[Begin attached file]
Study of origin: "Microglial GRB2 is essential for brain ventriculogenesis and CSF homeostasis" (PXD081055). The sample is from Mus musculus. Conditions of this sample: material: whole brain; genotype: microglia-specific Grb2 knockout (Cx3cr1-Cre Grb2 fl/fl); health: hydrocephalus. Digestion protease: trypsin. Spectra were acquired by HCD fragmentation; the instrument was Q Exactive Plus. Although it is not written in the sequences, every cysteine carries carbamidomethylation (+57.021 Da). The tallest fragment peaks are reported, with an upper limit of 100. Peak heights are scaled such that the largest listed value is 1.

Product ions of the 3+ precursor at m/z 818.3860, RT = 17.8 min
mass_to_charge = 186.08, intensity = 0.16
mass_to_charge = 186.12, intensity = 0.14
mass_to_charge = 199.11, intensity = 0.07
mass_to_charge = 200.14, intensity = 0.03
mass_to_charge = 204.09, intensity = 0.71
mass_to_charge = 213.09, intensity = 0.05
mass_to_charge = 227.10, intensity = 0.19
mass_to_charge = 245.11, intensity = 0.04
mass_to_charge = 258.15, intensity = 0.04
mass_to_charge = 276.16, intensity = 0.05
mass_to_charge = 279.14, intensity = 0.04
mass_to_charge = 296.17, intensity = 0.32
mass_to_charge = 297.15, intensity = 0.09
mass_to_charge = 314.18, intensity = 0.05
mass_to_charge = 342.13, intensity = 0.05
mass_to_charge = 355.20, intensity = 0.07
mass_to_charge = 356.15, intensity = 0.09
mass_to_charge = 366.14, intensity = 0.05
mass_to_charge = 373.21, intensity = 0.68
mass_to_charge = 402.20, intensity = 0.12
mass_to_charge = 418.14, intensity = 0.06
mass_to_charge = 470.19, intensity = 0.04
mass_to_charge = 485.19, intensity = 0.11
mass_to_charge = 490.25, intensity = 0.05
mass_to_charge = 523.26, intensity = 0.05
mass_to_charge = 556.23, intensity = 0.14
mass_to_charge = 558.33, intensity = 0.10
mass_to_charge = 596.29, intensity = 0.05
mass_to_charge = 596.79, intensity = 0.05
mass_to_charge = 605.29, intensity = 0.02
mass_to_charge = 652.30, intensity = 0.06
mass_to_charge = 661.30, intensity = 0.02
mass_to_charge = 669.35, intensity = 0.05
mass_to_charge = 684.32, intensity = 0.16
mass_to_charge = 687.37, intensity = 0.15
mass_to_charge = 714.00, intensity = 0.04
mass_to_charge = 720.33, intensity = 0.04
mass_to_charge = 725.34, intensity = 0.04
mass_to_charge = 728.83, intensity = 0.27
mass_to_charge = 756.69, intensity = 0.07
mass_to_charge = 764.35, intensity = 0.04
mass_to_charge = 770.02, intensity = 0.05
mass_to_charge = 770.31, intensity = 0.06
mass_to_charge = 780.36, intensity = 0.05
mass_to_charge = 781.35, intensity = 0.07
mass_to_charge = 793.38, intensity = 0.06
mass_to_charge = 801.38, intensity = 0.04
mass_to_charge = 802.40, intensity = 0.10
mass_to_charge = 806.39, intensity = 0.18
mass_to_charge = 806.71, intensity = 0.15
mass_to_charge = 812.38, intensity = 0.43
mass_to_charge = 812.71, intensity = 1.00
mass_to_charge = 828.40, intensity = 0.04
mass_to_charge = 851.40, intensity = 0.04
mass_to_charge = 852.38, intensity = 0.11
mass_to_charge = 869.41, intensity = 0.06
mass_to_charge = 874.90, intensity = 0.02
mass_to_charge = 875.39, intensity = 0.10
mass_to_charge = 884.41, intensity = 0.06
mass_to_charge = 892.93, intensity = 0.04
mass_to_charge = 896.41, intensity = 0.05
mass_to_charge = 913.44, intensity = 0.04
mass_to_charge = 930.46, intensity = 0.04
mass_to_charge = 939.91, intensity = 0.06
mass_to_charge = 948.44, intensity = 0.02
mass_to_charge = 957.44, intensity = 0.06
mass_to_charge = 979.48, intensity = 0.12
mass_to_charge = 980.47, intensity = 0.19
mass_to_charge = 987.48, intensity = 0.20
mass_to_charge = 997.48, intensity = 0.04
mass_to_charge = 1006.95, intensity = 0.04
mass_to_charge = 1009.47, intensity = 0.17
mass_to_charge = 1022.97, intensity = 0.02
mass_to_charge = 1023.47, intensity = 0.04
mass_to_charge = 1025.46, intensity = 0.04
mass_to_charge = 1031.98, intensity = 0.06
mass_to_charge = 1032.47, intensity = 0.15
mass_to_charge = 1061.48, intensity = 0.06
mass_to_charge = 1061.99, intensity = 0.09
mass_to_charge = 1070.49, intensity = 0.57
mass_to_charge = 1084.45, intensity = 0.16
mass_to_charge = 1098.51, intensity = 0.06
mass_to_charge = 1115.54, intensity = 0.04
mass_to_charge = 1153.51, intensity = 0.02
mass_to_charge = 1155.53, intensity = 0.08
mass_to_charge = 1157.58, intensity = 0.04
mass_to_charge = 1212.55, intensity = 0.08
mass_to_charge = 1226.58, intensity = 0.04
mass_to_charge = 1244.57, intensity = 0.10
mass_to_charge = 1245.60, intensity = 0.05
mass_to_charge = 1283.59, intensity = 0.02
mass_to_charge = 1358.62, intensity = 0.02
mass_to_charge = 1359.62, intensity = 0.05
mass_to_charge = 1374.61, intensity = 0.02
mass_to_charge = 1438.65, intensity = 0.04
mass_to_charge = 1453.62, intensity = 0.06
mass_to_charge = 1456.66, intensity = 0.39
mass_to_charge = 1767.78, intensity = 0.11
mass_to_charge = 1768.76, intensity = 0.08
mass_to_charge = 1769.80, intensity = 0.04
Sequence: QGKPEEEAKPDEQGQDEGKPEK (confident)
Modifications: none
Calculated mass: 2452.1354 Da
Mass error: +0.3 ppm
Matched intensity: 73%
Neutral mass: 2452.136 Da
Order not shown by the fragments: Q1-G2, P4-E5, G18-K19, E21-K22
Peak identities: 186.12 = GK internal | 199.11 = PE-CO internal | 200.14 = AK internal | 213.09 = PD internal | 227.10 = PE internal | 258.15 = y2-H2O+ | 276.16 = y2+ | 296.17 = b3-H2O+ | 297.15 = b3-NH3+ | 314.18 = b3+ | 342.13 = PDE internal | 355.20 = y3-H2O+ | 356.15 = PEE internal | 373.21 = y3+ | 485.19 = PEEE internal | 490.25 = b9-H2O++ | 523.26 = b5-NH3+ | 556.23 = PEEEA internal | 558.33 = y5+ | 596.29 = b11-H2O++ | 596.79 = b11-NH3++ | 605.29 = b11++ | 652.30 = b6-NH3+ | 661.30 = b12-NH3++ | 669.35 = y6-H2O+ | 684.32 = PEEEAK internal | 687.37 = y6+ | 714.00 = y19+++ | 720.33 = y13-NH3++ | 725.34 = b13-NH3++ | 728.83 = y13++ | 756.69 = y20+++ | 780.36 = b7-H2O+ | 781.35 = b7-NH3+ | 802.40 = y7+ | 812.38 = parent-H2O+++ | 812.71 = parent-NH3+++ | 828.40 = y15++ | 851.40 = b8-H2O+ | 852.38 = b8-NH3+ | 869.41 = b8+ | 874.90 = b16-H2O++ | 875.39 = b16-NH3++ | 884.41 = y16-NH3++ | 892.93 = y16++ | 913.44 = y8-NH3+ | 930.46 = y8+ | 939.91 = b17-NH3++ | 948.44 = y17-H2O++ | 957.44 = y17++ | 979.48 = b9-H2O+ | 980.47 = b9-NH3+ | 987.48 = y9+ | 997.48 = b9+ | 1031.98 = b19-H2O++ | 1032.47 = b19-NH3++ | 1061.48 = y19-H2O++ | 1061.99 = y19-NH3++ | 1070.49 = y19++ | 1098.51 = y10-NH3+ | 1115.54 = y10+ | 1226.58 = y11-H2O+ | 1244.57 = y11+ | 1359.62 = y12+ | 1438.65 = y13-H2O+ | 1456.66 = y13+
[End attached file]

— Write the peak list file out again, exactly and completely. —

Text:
Study of origin: "Microglial GRB2 is essential for brain ventriculogenesis and CSF homeostasis" (PXD081055). The sample is from Mus musculus. Conditions of this sample: material: whole brain; genotype: microglia-specific Grb2 knockout (Cx3cr1-Cre Grb2 fl/fl); health: hydrocephalus. Digestion protease: trypsin. Spectra were acquired by HCD fragmentation; the instrument was Q Exactive Plus. Although it is not written in the sequences, every cysteine carries carbamidomethylation (+57.021 Da). The tallest fragment peaks are reported, with an upper limit of 100. Peak heights are scaled such that the largest listed value is 1.

Product ions of the 3+ precursor at m/z 818.3860, RT = 17.8 min
mass_to_charge = 186.08, intensity = 0.16
mass_to_charge = 186.12, intensity = 0.14
mass_to_charge = 199.11, intensity = 0.07
mass_to_charge = 200.14, intensity = 0.03
mass_to_charge = 204.09, intensity = 0.71
mass_to_charge = 213.09, intensity = 0.05
mass_to_charge = 227.10, intensity = 0.19
mass_to_charge = 245.11, intensity = 0.04
mass_to_charge = 258.15, intensity = 0.04
mass_to_charge = 276.16, intensity = 0.05
mass_to_charge = 279.14, intensity = 0.04
mass_to_charge = 296.17, intensity = 0.32
mass_to_charge = 297.15, intensity = 0.09
mass_to_charge = 314.18, intensity = 0.05
mass_to_charge = 342.13, intensity = 0.05
mass_to_charge = 355.20, intensity = 0.07
mass_to_charge = 356.15, intensity = 0.09
mass_to_charge = 366.14, intensity = 0.05
mass_to_charge = 373.21, intensity = 0.68
mass_to_charge = 402.20, intensity = 0.12
mass_to_charge = 418.14, intensity = 0.06
mass_to_charge = 470.19, intensity = 0.04
mass_to_charge = 485.19, intensity = 0.11
mass_to_charge = 490.25, intensity = 0.05
mass_to_charge = 523.26, intensity = 0.05
mass_to_charge = 556.23, intensity = 0.14
mass_to_charge = 558.33, intensity = 0.10
mass_to_charge = 596.29, intensity = 0.05
mass_to_charge = 596.79, intensity = 0.05
mass_to_charge = 605.29, intensity = 0.02
mass_to_charge = 652.30, intensity = 0.06
mass_to_charge = 661.30, intensity = 0.02
mass_to_charge = 669.35, intensity = 0.05
mass_to_charge = 684.32, intensity = 0.16
mass_to_charge = 687.37, intensity = 0.15
mass_to_charge = 714.00, intensity = 0.04
mass_to_charge = 720.33, intensity = 0.04
mass_to_charge = 725.34, intensity = 0.04
mass_to_charge = 728.83, intensity = 0.27
mass_to_charge = 756.69, intensity = 0.07
mass_to_charge = 764.35, intensity = 0.04
mass_to_charge = 770.02, intensity = 0.05
mass_to_charge = 770.31, intensity = 0.06
mass_to_charge = 780.36, intensity = 0.05
mass_to_charge = 781.35, intensity = 0.07
mass_to_charge = 793.38, intensity = 0.06
mass_to_charge = 801.38, intensity = 0.04
mass_to_charge = 802.40, intensity = 0.10
mass_to_charge = 806.39, intensity = 0.18
mass_to_charge = 806.71, intensity = 0.15
mass_to_charge = 812.38, intensity = 0.43
mass_to_charge = 812.71, intensity = 1.00
mass_to_charge = 828.40, intensity = 0.04
mass_to_charge = 851.40, intensity = 0.04
mass_to_charge = 852.38, intensity = 0.11
mass_to_charge = 869.41, intensity = 0.06
mass_to_charge = 874.90, intensity = 0.02
mass_to_charge = 875.39, intensity = 0.10
mass_to_charge = 884.41, intensity = 0.06
mass_to_charge = 892.93, intensity = 0.04
mass_to_charge = 896.41, intensity = 0.05
mass_to_charge = 913.44, intensity = 0.04
mass_to_charge = 930.46, intensity = 0.04
mass_to_charge = 939.91, intensity = 0.06
mass_to_charge = 948.44, intensity = 0.02
mass_to_charge = 957.44, intensity = 0.06
mass_to_charge = 979.48, intensity = 0.12
mass_to_charge = 980.47, intensity = 0.19
mass_to_charge = 987.48, intensity = 0.20
mass_to_charge = 997.48, intensity = 0.04
mass_to_charge = 1006.95, intensity = 0.04
mass_to_charge = 1009.47, intensity = 0.17
mass_to_charge = 1022.97, intensity = 0.02
mass_to_charge = 1023.47, intensity = 0.04
mass_to_charge = 1025.46, intensity = 0.04
mass_to_charge = 1031.98, intensity = 0.06
mass_to_charge = 1032.47, intensity = 0.15
mass_to_charge = 1061.48, intensity = 0.06
mass_to_charge = 1061.99, intensity = 0.09
mass_to_charge = 1070.49, intensity = 0.57
mass_to_charge = 1084.45, intensity = 0.16
mass_to_charge = 1098.51, intensity = 0.06
mass_to_charge = 1115.54, intensity = 0.04
mass_to_charge = 1153.51, intensity = 0.02
mass_to_charge = 1155.53, intensity = 0.08
mass_to_charge = 1157.58, intensity = 0.04
mass_to_charge = 1212.55, intensity = 0.08
mass_to_charge = 1226.58, intensity = 0.04
mass_to_charge = 1244.57, intensity = 0.10
mass_to_charge = 1245.60, intensity = 0.05
mass_to_charge = 1283.59, intensity = 0.02
mass_to_charge = 1358.62, intensity = 0.02
mass_to_charge = 1359.62, intensity = 0.05
mass_to_charge = 1374.61, intensity = 0.02
mass_to_charge = 1438.65, intensity = 0.04
mass_to_charge = 1453.62, intensity = 0.06
mass_to_charge = 1456.66, intensity = 0.39
mass_to_charge = 1767.78, intensity = 0.11
mass_to_charge = 1768.76, intensity = 0.08
mass_to_charge = 1769.80, intensity = 0.04
Sequence: QGKPEEEAKPDEQGQDEGKPEK (confident)
Modifications: none
Calculated mass: 2452.1354 Da
Mass error: +0.3 ppm
Matched intensity: 73%
Neutral mass: 2452.136 Da
Order not shown by the fragments: Q1-G2, P4-E5, G18-K19, E21-K22
Peak identities: 186.12 = GK internal | 199.11 = PE-CO internal | 200.14 = AK internal | 213.09 = PD internal | 227.10 = PE internal | 258.15 = y2-H2O+ | 276.16 = y2+ | 296.17 = b3-H2O+ | 297.15 = b3-NH3+ | 314.18 = b3+ | 342.13 = PDE internal | 355.20 = y3-H2O+ | 356.15 = PEE internal | 373.21 = y3+ | 485.19 = PEEE internal | 490.25 = b9-H2O++ | 523.26 = b5-NH3+ | 556.23 = PEEEA internal | 558.33 = y5+ | 596.29 = b11-H2O++ | 596.79 = b11-NH3++ | 605.29 = b11++ | 652.30 = b6-NH3+ | 661.30 = b12-NH3++ | 669.35 = y6-H2O+ | 684.32 = PEEEAK internal | 687.37 = y6+ | 714.00 = y19+++ | 720.33 = y13-NH3++ | 725.34 = b13-NH3++ | 728.83 = y13++ | 756.69 = y20+++ | 780.36 = b7-H2O+ | 781.35 = b7-NH3+ | 802.40 = y7+ | 812.38 = parent-H2O+++ | 812.71 = parent-NH3+++ | 828.40 = y15++ | 851.40 = b8-H2O+ | 852.38 = b8-NH3+ | 869.41 = b8+ | 874.90 = b16-H2O++ | 875.39 = b16-NH3++ | 884.41 = y16-NH3++ | 892.93 = y16++ | 913.44 = y8-NH3+ | 930.46 = y8+ | 939.91 = b17-NH3++ | 948.44 = y17-H2O++ | 957.44 = y17++ | 979.48 = b9-H2O+ | 980.47 = b9-NH3+ | 987.48 = y9+ | 997.48 = b9+ | 1031.98 = b19-H2O++ | 1032.47 = b19-NH3++ | 1061.48 = y19-H2O++ | 1061.99 = y19-NH3++ | 1070.49 = y19++ | 1098.51 = y10-NH3+ | 1115.54 = y10+ | 1226.58 = y11-H2O+ | 1244.57 = y11+ | 1359.62 = y12+ | 1438.65 = y13-H2O+ | 1456.66 = y13+